To give a few examples: fewer schools, less childcare, no new villages, no
right to purchase land, and so on. These differences partly arise from
privileges granted to Jews who have become Israeli citizens through the
"right to return", and to those who have completed their
military service (Palestinians do not carry out military service).
The Jewish demographic state
Last June, an article about democracy appeared in the newspaper Haaretz,
quoting among others Dr. Amnon Raz-Krakotzkin of Ben-Gurion University.
"It is alarming when Jews talk about democracy", he says, "There
were those who believed that the ethnic cleansings of 1948 had solved the
problem. Now they have come to the realisation that Jews will always
remain a minority in the Middle East". By "they"
Raz-Krakotzkin means the Israeli Left. According to him, the left-wing
world view is based on demographic principles: it is the same as the
vision of transfer.
"The peace proposals of the Israeli left are in fact a proposal to
get rid of the Palestinians, which is why it sounds the same as the
transfer idea." Further, he says: "I share the feelings of fear
and suspicion of the Jewish public. They are justified. By this I mean the
thinking on continued Jewish existence, though I refuse to think in
demographic terms". "It makes the internal contradictions of
Zionism clear". Raz-Krakotzkin regularly refers to the "Jewish-demographic
state" in connection with Israel.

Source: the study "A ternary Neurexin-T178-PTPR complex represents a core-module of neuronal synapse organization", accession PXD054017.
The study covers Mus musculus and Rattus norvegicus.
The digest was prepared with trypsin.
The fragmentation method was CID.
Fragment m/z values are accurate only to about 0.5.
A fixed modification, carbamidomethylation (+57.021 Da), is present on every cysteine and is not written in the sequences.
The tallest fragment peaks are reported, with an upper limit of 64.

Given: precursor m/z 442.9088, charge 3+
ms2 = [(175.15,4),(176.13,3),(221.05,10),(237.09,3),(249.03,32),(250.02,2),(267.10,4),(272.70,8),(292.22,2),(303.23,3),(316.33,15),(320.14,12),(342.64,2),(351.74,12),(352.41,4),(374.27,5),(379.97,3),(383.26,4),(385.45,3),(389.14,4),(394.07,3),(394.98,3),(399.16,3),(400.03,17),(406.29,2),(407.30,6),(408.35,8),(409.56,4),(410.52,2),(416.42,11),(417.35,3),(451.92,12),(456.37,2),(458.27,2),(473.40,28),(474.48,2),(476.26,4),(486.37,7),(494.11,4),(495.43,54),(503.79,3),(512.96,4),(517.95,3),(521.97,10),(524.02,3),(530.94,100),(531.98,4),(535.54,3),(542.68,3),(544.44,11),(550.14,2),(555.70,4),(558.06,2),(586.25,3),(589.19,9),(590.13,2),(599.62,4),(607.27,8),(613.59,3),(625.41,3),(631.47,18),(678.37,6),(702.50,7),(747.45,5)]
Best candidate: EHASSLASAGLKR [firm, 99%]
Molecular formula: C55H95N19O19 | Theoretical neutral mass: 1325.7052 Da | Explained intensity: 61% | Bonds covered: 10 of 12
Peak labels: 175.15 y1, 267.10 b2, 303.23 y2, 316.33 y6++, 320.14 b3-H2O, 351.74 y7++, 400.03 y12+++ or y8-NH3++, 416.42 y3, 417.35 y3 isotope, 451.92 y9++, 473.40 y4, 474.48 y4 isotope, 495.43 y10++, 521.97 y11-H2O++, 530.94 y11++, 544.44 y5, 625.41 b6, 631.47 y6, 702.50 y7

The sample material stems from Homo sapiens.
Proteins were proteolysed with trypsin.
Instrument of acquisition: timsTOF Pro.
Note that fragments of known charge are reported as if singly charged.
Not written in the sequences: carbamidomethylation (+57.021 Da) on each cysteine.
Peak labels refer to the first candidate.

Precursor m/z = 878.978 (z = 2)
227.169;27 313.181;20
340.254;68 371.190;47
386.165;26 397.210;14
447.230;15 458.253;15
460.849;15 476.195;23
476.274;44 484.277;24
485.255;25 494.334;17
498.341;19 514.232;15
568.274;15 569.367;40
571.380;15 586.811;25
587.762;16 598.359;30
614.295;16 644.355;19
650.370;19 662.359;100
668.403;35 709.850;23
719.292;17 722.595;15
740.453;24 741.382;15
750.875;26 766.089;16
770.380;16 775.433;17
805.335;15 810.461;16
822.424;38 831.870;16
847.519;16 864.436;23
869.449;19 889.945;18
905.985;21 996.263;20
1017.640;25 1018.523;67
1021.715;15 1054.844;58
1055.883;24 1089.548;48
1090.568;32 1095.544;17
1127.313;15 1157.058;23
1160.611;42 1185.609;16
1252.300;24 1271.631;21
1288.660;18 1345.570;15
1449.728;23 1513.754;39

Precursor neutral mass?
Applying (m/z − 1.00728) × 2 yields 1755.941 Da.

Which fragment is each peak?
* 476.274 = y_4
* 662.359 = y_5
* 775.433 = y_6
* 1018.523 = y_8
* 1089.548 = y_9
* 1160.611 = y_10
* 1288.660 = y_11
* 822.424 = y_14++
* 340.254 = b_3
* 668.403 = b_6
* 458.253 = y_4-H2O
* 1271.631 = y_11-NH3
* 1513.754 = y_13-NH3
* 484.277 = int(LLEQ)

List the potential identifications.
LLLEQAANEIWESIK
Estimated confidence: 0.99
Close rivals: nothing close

It is exactly this problem which almost brought down the peace movement a
few years ago. Because no clear choice was made for democracy and against
political Zionism, the Palestinians' demands were not understood and their
struggle not recognised but seen as a threat. The peace movement fell
between two stools and hardly knew how to move on.
This all explains why supportive sounds can also be heard emanating from
the right wing for unilateral steps or for the Geneva Accord, where
annexed East Jerusalem would (partly) go back to the Palestinians. This
actually concerns the 220,000 Palestinians which Israel would (partly) be
rid of. Ideas have even been put forward to cut off Palestinian villages
in Northern Israel (Galilee) such as Umm al-Fahm. It is no longer a pure
division of the country which is being considered, but primarily a
division along demographic borders.
With the construction of the settlements, which has in fact been supported